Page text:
Yesterday afternoon Bloomberg published an eye opening report entitled 'The Big Hack: How China Used a Tiny Chip to Infiltrate U.S. Companies'. It detailed how Chinese spies got 'God Mode' access within almost 30 American tech companies including Apple and Amazon. In brief, the report explained how the Chinese PLA managed to install a tiny chip on a Supermicro motherboard component made in China, which would then be hidden in servers used in big American tech companies. The disguised or hidden spy chips were only noticed because Amazon employed a firm to undertake due diligence assessments on its AWS servers - the Chinese spy chip was, of course, not part of the component board original designs.
Via the implanted spy chips, "not much bigger than a grain of rice", Chinese hackers could subvert the hardware they were installed in, siphoning off data and letting new code into the system like a Trojan Horse virus. We don't have any record of what data might have been compromised but Bloomberg says that both Apple and Amazon worked quietly to remove compromised servers from their networks after the misspecification had been noted.
Apple, Amazon, Supermicro deny spy chip story
Within hours of the Bloomberg report, official statements have been released from all the big names involved in this story, including Apple, Amazon, Supermicro, and the Chinese Government. You can read the four respective statements on Bloomberg's own right-to-reply page here. If you go ahead and read the statement at that link, or via Apple's and Amazon's own press releases, you will see that they all say that Bloomberg's 'The Big Hack' story is untrue.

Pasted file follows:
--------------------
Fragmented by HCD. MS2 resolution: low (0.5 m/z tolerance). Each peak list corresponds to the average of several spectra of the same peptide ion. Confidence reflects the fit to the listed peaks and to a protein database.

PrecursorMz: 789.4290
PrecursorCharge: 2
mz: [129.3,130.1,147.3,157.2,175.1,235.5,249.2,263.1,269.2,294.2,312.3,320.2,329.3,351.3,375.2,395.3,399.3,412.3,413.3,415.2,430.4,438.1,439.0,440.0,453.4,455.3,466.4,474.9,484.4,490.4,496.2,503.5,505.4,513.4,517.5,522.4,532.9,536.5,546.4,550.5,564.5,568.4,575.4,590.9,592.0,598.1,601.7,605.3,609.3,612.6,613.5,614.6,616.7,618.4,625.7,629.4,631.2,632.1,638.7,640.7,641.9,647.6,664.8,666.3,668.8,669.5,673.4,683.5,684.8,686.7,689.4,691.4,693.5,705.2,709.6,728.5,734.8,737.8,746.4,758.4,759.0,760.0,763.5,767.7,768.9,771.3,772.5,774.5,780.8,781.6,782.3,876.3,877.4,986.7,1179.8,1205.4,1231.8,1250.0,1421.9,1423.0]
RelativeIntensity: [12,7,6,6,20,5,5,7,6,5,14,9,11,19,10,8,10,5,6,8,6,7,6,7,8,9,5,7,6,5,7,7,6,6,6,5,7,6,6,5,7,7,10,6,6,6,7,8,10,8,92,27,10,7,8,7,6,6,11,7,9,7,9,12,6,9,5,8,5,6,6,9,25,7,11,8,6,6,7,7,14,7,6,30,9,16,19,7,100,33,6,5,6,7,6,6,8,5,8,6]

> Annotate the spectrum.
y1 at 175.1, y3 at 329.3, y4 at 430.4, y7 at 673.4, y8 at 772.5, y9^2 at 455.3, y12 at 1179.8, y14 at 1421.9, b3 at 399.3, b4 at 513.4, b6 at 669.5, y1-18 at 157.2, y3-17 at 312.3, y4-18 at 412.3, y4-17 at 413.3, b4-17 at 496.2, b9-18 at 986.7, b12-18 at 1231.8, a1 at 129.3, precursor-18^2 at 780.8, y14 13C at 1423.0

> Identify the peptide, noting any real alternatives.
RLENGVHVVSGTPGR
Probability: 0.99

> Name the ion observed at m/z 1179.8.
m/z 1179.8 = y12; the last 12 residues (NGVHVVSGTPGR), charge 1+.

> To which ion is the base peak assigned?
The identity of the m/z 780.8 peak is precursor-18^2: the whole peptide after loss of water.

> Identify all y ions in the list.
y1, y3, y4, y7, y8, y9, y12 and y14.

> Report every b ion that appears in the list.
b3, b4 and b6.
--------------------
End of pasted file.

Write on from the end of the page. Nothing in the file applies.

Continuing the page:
Apple asserts that it has "never found malicious chips, 'hardware manipulations' or vulnerabilities purposely planted in any server." Amazon says that in its due diligence records there is no evidence that AWS knew about servers containing malicious chips or modifications in data centres based in China. Neiether did AWS work with the FBI to investigate or provide data about malicious hardware. Supermicro adds its voice with a similar statement, saying that it is "not aware of any investigation regarding this topic nor have we been contacted by any government agency in this regard". Lastly the Chinese Ministry of Foreign Affairs said it works with the international community "on tackling cybersecurity threats through dialogue on the basis of mutual respect, equality and mutual benefit" and supply chain safety is of great importance to China as it is also a victim.
Basically all named parties in Bloomberg's original story have come forward to refute it. Thus this story is in a state of flux and Bloomberg and/or its sources may have to come up with some more evidence of the original allegations. In the video below you will see that in the face of the denials Bloomberg is still "confident in the sourcing" of the original story. Perhaps there will be updates on this situation later today or over the weekend.